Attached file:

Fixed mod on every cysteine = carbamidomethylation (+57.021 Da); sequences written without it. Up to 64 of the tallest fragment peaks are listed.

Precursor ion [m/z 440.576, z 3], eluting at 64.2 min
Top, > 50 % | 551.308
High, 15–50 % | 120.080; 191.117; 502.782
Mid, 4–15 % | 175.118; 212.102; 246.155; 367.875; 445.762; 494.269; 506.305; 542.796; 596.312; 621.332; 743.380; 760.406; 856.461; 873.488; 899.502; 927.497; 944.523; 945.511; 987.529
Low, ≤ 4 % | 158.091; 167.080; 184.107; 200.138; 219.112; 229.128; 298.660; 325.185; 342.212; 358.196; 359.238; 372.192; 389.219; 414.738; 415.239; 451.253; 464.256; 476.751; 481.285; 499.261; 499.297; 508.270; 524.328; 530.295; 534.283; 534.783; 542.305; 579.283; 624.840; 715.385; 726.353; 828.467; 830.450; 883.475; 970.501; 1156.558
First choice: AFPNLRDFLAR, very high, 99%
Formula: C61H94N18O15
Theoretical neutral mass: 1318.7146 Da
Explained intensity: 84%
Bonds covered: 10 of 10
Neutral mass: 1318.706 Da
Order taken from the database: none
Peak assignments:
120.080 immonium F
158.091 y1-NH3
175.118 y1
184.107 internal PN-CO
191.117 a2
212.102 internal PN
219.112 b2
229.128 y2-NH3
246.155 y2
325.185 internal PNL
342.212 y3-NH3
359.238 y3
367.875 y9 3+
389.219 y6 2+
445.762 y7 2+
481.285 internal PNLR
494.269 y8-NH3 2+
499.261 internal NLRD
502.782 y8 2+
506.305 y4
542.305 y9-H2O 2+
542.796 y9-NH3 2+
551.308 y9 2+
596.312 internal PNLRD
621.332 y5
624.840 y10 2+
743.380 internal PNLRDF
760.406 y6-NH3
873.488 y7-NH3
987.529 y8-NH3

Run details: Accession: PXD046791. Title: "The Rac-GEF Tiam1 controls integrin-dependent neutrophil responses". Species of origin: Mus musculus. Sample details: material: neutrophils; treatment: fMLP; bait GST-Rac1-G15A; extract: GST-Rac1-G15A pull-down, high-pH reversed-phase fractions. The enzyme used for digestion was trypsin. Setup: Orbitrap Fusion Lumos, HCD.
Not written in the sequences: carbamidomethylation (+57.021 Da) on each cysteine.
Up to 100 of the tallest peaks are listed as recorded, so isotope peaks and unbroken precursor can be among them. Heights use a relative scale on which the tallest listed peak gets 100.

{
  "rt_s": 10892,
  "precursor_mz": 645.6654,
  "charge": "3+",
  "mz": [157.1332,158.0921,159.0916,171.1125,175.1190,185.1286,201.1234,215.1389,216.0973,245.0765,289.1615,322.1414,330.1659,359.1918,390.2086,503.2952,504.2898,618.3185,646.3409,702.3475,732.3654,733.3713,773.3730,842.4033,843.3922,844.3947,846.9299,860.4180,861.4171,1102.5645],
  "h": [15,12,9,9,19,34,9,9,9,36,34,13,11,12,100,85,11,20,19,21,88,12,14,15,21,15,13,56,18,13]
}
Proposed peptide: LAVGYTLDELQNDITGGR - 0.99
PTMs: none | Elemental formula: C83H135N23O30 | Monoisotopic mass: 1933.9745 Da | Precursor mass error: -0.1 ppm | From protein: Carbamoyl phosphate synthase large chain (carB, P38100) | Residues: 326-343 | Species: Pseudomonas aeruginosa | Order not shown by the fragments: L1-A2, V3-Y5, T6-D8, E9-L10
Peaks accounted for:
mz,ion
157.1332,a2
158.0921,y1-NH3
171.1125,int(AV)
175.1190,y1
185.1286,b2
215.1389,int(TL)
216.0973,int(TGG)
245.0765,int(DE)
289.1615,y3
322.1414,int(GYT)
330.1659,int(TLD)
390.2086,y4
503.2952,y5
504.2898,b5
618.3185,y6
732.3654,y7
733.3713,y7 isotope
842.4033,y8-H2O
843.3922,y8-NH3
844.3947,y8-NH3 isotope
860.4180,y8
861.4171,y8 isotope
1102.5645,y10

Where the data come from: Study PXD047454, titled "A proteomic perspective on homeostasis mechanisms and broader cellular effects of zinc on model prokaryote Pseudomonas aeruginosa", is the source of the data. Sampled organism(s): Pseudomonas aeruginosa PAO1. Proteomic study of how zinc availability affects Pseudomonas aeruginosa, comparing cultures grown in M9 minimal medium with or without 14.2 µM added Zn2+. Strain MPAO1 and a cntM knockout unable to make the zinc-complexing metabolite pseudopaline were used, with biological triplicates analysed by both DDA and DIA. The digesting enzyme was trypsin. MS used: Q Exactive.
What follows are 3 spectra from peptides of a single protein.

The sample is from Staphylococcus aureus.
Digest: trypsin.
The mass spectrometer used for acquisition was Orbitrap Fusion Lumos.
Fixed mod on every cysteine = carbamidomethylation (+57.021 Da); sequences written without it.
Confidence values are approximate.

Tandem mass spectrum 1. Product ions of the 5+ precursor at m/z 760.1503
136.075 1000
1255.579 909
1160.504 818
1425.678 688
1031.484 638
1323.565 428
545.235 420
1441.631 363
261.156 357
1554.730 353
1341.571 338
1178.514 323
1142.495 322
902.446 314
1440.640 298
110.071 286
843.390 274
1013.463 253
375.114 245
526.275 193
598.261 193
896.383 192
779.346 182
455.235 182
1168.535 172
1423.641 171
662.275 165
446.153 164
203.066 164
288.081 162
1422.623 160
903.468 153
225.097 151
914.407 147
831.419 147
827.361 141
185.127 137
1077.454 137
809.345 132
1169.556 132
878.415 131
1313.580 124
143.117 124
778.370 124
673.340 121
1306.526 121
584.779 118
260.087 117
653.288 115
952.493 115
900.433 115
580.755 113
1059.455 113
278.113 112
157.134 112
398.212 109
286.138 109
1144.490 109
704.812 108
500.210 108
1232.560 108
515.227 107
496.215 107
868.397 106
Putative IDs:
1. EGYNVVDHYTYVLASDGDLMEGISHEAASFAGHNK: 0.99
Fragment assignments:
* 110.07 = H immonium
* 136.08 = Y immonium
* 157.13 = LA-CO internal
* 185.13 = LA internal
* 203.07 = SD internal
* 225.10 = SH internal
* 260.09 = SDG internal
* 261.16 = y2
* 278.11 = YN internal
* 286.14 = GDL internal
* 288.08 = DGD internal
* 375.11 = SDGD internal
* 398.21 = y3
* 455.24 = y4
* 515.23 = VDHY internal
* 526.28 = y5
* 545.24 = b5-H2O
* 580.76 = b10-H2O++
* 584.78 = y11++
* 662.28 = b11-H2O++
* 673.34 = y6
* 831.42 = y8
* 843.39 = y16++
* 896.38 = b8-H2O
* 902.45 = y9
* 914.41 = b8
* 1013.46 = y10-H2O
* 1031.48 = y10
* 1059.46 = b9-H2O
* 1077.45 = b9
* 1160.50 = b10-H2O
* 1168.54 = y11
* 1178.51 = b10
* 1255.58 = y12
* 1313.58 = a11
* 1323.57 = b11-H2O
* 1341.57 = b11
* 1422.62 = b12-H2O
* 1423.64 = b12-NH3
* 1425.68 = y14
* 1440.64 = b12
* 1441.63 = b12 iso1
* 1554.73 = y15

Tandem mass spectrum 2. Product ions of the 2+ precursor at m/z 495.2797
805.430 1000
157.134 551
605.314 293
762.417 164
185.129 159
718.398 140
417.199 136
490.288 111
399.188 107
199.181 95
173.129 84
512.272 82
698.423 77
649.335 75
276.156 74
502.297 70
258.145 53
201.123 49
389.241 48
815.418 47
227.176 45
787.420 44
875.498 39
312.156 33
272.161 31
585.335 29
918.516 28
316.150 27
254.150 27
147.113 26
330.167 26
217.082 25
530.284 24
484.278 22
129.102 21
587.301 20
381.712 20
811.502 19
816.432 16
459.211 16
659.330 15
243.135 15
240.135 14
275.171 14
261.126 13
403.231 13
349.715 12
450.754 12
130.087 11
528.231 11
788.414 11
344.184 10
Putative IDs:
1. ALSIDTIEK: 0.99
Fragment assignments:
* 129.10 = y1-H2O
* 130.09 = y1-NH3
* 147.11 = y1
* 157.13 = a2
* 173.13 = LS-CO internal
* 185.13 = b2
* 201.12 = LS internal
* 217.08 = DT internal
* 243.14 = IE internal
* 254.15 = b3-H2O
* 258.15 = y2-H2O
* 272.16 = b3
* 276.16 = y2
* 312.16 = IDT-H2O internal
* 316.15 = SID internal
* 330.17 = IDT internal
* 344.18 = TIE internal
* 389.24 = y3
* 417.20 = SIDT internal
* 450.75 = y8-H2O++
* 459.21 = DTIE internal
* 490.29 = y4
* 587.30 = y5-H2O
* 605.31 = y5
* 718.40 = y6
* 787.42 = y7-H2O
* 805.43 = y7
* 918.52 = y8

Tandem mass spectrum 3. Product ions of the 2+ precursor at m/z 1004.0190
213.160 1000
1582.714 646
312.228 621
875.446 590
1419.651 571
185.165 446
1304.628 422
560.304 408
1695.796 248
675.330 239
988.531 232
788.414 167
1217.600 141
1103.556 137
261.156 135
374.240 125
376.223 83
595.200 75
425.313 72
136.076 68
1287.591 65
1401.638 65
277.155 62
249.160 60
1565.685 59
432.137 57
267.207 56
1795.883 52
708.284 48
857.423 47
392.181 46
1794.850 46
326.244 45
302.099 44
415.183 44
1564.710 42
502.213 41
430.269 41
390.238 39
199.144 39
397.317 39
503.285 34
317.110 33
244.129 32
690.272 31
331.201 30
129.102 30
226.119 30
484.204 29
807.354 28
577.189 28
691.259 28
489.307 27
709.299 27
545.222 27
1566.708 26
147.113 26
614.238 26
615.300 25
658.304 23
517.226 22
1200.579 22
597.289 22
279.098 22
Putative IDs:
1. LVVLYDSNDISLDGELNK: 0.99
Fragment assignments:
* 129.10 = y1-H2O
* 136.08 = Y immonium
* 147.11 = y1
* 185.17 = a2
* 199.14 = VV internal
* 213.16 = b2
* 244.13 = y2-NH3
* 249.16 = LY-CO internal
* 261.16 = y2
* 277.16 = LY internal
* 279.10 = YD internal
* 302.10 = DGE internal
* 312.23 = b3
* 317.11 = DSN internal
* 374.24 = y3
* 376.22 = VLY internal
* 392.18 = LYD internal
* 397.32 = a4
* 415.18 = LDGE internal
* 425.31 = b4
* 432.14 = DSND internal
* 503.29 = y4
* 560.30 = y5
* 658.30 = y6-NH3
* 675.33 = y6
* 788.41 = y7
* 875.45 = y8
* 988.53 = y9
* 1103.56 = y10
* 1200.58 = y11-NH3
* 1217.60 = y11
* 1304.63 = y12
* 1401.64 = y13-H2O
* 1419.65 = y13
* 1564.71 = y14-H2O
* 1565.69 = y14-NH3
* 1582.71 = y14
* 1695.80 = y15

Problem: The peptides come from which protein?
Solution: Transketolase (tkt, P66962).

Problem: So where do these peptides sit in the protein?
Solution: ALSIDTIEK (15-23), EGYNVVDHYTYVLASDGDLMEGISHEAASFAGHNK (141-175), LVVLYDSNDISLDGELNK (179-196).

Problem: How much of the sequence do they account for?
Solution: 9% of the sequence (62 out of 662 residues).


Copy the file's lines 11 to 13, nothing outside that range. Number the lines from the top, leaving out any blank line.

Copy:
Bonds covered: 10 of 10
Neutral mass: 1318.706 Da
Order taken from the database: none